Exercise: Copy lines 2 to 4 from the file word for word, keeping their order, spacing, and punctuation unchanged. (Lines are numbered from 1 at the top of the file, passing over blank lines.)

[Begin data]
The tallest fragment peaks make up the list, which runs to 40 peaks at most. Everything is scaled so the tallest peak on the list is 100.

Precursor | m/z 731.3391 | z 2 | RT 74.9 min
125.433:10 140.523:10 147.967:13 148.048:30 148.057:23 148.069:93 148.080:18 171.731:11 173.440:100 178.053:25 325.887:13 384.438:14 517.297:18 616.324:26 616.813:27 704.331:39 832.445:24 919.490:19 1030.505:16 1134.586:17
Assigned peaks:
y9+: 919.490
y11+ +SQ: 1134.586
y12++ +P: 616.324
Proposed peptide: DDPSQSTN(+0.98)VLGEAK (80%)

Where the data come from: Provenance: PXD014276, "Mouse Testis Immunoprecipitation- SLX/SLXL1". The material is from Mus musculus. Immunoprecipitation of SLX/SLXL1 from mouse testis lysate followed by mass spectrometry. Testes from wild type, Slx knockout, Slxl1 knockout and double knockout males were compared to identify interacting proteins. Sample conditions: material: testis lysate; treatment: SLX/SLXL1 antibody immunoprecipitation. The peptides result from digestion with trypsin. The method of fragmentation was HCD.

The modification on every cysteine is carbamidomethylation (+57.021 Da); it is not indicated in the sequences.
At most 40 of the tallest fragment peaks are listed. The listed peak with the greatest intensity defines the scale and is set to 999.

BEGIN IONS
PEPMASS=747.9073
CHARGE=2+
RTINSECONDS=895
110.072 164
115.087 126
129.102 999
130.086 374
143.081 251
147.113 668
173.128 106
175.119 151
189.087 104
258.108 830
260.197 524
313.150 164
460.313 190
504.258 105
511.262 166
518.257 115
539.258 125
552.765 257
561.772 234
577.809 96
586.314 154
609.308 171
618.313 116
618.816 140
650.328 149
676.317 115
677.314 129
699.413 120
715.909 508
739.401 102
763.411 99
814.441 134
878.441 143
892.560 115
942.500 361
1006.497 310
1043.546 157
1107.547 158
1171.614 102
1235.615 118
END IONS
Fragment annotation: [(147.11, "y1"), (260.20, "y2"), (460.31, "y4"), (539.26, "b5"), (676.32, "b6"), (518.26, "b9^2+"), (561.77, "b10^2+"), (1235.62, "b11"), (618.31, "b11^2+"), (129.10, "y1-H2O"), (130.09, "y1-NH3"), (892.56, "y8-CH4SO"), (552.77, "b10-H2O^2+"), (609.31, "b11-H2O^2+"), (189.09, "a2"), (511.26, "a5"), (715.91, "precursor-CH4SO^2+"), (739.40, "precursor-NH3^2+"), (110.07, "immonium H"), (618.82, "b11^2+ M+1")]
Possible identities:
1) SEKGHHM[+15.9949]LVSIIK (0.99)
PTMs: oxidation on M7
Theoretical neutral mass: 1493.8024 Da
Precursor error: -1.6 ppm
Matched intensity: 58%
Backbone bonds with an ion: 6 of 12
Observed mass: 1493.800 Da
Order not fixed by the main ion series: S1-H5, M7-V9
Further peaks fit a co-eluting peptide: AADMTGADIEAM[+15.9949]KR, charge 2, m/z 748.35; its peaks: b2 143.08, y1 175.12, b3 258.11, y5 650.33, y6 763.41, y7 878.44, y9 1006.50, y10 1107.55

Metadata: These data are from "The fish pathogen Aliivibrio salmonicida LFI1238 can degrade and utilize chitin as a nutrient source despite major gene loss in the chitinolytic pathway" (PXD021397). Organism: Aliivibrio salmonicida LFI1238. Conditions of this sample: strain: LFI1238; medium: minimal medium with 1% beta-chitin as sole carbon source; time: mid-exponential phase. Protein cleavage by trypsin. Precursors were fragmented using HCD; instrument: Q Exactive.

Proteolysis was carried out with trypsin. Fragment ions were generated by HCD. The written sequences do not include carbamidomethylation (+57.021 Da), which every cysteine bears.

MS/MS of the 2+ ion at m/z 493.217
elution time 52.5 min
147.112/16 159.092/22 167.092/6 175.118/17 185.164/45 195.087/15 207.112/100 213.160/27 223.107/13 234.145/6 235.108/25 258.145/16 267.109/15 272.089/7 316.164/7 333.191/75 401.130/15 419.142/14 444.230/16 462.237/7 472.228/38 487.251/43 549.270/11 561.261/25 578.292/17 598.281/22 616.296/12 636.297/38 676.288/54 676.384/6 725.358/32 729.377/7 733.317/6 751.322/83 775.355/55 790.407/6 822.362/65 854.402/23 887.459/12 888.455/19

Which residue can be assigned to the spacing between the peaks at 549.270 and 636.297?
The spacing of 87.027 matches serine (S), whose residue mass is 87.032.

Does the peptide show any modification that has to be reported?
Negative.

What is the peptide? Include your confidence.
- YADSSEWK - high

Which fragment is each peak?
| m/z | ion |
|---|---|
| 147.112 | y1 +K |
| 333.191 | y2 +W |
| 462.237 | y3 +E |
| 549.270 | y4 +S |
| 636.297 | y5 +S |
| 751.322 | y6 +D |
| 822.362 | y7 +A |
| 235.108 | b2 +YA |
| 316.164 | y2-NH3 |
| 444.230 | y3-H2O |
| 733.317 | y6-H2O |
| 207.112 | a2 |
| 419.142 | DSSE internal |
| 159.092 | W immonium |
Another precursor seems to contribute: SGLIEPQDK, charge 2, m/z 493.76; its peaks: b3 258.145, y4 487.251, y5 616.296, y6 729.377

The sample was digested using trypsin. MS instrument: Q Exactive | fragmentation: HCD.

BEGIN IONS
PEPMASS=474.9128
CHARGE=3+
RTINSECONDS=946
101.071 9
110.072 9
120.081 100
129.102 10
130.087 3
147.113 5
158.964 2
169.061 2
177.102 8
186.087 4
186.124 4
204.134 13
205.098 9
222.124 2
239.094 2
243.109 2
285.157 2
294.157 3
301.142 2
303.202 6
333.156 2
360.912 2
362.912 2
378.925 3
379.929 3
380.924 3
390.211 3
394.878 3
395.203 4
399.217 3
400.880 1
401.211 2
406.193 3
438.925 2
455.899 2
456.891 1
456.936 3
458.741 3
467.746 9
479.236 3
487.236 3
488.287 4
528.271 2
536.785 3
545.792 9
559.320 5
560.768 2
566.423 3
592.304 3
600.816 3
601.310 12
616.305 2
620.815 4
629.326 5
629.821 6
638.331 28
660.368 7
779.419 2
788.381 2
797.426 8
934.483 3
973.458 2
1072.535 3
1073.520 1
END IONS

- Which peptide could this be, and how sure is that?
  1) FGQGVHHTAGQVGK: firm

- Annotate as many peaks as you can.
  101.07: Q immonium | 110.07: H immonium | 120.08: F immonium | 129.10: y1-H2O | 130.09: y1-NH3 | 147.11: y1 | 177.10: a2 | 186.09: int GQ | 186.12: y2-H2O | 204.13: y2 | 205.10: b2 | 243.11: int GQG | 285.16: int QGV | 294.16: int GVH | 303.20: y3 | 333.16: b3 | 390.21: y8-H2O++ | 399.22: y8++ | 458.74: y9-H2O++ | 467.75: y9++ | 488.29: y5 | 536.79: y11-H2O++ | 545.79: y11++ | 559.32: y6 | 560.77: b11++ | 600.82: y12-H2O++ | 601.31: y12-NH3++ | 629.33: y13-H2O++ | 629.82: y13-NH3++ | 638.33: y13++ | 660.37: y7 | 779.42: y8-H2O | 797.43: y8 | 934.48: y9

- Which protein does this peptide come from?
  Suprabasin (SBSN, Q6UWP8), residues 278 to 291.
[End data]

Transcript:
Precursor | m/z 731.3391 | z 2 | RT 74.9 min
125.433:10 140.523:10 147.967:13 148.048:30 148.057:23 148.069:93 148.080:18 171.731:11 173.440:100 178.053:25 325.887:13 384.438:14 517.297:18 616.324:26 616.813:27 704.331:39 832.445:24 919.490:19 1030.505:16 1134.586:17
Assigned peaks: